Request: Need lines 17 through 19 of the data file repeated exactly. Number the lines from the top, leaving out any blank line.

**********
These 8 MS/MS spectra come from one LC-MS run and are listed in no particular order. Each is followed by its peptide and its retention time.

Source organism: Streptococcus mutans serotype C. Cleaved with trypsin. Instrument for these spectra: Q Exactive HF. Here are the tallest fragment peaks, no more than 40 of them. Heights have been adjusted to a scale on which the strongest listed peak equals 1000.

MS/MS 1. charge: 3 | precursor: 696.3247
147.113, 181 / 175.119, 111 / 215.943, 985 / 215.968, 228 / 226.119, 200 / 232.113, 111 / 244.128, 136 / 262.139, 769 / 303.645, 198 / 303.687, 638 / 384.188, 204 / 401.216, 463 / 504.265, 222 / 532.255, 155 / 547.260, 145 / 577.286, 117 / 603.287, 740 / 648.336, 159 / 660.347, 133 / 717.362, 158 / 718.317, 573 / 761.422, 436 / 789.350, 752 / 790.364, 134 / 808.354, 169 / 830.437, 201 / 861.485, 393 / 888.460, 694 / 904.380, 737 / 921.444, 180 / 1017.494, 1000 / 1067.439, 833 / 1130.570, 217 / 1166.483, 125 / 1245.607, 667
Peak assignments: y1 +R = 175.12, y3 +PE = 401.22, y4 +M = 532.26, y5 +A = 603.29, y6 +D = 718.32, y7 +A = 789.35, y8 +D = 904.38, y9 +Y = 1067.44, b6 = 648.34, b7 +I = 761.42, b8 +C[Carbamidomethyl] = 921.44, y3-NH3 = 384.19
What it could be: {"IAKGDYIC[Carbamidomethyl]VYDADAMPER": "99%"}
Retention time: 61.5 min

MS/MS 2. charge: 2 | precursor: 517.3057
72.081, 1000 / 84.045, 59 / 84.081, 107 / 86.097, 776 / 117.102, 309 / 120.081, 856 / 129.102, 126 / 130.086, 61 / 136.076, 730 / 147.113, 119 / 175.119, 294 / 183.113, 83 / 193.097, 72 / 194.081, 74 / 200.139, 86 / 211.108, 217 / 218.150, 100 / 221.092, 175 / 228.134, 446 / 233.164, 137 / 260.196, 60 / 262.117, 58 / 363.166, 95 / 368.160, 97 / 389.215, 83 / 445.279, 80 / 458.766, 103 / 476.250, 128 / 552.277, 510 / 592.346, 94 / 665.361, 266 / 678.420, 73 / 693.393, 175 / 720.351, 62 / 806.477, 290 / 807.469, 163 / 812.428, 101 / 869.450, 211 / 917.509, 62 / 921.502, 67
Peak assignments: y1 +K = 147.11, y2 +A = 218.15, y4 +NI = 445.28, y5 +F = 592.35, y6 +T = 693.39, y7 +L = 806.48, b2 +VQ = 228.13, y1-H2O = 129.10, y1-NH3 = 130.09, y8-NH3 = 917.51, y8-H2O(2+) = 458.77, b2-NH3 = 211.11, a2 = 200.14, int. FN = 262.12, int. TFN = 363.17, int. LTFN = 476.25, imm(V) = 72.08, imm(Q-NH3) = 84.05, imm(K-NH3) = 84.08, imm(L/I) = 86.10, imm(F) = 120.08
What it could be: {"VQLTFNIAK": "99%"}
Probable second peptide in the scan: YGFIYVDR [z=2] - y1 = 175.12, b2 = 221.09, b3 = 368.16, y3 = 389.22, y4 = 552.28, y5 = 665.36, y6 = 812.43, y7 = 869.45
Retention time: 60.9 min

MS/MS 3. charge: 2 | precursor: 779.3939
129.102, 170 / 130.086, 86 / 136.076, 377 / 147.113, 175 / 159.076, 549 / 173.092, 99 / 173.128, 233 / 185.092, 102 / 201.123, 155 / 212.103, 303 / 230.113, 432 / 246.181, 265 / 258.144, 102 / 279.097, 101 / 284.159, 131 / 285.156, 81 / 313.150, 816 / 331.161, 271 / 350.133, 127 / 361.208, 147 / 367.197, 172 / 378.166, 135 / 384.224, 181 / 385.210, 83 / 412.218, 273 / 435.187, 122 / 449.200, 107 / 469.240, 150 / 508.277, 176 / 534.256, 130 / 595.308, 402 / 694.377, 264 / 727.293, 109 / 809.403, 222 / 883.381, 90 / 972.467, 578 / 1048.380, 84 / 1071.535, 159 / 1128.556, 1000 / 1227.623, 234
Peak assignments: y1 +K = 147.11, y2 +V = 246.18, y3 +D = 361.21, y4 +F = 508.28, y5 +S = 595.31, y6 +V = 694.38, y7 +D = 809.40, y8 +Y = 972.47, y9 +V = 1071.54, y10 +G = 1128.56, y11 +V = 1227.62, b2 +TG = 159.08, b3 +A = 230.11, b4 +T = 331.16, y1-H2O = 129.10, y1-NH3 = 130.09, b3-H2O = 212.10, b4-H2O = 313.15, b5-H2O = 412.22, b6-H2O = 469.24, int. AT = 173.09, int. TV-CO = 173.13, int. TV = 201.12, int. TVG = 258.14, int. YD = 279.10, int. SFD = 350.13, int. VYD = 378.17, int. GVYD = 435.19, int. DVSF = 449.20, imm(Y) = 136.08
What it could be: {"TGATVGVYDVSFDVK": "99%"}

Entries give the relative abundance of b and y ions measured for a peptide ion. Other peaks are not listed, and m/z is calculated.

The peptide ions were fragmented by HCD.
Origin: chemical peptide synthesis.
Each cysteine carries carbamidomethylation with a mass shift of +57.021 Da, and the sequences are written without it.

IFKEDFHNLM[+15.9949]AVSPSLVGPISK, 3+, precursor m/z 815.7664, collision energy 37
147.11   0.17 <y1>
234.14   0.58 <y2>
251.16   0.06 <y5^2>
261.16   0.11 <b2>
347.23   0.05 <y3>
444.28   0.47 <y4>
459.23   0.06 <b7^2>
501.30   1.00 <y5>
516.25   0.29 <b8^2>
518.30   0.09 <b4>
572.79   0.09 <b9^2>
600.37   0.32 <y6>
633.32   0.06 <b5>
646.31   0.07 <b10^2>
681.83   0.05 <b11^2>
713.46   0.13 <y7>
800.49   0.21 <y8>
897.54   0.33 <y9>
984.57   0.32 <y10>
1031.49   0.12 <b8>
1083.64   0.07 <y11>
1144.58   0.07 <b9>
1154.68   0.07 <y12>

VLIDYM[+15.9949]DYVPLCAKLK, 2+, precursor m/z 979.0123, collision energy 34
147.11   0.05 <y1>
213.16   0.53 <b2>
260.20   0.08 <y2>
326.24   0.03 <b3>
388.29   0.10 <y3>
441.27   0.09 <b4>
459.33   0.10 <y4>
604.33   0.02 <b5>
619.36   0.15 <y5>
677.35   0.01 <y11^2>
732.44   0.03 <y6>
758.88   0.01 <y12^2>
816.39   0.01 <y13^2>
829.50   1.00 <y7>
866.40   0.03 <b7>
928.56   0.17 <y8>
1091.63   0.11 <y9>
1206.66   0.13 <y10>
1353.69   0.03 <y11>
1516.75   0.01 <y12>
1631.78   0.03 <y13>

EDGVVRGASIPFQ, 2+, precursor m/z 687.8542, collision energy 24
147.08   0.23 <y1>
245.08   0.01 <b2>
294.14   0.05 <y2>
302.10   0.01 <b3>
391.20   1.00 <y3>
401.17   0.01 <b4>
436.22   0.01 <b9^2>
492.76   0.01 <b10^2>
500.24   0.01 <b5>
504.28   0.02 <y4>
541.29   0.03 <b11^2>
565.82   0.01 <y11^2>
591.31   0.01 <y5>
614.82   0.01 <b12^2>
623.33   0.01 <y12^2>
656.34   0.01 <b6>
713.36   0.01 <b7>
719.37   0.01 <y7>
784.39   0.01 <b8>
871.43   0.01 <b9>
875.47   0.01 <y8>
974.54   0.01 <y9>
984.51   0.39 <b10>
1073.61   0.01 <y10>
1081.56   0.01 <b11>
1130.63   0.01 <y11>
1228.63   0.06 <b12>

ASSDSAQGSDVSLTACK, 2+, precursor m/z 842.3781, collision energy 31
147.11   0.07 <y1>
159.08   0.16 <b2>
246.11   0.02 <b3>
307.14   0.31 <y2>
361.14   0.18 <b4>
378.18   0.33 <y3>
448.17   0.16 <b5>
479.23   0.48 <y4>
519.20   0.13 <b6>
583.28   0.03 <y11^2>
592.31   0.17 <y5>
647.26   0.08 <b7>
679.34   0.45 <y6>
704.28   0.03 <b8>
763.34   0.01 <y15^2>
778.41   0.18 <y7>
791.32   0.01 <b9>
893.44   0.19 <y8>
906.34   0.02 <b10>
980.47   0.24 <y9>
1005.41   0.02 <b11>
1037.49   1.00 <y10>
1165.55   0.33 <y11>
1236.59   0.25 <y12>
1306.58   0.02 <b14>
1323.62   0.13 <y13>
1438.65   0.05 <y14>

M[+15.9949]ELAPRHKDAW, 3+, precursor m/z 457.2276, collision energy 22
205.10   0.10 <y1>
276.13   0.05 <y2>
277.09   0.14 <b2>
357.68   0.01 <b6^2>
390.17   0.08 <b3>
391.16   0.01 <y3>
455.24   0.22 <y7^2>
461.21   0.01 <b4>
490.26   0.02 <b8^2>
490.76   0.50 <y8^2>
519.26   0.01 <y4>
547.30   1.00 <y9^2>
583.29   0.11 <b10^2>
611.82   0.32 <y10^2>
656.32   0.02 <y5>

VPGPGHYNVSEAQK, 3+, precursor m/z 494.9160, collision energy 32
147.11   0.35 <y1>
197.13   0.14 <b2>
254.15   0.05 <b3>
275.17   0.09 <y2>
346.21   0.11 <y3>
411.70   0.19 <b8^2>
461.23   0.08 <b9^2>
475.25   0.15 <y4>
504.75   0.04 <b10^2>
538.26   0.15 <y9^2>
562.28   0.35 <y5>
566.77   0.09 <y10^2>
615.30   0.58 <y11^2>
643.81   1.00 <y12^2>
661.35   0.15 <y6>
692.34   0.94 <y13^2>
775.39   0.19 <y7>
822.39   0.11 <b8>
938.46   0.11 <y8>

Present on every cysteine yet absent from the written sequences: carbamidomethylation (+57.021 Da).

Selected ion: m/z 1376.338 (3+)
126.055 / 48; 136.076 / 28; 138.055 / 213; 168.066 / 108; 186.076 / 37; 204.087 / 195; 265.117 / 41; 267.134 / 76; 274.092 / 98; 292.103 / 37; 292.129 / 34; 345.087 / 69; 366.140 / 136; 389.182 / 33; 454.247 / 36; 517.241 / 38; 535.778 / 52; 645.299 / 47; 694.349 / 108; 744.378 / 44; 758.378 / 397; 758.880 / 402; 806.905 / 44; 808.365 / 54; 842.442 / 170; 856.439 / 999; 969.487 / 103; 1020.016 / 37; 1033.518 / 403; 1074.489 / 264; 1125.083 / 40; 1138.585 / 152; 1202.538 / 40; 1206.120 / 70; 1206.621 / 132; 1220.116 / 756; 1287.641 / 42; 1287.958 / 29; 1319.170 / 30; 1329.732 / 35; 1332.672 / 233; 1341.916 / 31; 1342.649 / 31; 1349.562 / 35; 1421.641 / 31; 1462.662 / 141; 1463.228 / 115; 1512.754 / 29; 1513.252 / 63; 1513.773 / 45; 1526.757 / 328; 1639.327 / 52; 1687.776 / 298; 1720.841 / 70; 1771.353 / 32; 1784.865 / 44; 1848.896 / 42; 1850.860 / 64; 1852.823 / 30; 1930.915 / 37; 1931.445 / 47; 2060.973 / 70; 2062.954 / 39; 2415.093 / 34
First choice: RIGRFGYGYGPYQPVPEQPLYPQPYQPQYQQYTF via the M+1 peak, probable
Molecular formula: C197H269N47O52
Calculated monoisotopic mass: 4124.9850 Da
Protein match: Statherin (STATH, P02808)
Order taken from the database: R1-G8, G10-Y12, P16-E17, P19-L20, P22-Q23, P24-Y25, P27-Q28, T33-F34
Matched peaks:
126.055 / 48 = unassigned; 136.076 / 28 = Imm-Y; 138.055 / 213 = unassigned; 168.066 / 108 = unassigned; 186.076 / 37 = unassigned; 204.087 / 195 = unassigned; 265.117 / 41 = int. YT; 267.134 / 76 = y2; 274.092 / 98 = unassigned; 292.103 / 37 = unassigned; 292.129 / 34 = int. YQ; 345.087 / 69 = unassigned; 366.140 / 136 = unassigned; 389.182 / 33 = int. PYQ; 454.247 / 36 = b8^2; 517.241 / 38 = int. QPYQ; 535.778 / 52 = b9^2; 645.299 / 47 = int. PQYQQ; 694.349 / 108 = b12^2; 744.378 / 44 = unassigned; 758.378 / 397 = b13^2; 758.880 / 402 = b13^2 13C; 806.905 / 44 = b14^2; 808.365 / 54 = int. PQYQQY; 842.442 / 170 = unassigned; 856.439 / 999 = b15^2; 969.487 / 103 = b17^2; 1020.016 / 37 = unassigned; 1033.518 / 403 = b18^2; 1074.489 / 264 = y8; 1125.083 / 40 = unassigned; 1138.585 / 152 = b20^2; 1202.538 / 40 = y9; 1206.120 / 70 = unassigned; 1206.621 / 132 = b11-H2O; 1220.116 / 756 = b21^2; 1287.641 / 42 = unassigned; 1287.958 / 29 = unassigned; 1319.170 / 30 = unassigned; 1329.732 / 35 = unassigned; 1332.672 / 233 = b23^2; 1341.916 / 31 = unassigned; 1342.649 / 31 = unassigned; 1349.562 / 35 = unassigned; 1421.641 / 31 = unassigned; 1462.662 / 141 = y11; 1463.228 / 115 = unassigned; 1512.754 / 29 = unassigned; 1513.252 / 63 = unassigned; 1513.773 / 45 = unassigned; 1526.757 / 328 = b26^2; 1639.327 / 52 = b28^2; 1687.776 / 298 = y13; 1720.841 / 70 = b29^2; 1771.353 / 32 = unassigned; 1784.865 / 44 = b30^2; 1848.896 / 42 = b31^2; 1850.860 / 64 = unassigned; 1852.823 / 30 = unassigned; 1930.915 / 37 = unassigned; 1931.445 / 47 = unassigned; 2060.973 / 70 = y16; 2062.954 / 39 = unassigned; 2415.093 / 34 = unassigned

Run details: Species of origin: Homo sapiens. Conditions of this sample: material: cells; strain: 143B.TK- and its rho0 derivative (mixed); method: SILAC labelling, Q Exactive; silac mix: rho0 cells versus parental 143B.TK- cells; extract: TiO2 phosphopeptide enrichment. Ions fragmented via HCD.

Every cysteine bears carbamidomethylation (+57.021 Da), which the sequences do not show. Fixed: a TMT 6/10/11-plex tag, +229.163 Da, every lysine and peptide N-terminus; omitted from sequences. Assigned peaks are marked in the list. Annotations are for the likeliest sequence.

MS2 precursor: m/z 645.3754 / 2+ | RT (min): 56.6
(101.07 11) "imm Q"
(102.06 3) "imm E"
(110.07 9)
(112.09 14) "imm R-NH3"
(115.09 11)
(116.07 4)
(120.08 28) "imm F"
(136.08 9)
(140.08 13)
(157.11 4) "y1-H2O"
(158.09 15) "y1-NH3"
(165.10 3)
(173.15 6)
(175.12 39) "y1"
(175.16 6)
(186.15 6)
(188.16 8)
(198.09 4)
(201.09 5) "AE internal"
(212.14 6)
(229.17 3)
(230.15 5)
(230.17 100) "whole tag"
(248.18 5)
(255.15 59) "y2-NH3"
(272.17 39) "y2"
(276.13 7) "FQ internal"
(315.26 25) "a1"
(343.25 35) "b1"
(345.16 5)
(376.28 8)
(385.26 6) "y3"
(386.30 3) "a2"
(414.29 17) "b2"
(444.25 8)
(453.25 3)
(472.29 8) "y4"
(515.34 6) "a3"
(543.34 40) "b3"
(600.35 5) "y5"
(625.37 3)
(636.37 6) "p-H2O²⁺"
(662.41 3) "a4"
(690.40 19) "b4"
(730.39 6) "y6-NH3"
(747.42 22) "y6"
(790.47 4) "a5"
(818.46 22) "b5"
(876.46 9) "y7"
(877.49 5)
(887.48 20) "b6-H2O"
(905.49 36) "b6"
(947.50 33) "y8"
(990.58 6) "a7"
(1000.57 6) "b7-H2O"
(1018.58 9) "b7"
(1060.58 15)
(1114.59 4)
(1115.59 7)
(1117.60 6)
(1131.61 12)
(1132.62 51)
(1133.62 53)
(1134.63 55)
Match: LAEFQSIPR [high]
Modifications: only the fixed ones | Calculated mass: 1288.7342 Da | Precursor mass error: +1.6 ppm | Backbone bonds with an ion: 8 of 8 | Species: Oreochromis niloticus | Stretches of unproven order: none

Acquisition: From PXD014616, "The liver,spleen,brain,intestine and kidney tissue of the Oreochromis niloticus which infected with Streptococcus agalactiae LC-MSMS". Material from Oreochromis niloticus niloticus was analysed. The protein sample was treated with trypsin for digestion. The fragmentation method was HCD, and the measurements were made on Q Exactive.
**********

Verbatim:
What it could be: {"TGATVGVYDVSFDVK": "99%"}

Entries give the relative abundance of b and y ions measured for a peptide ion. Other peaks are not listed, and m/z is calculated.

The peptide ions were fragmented by HCD.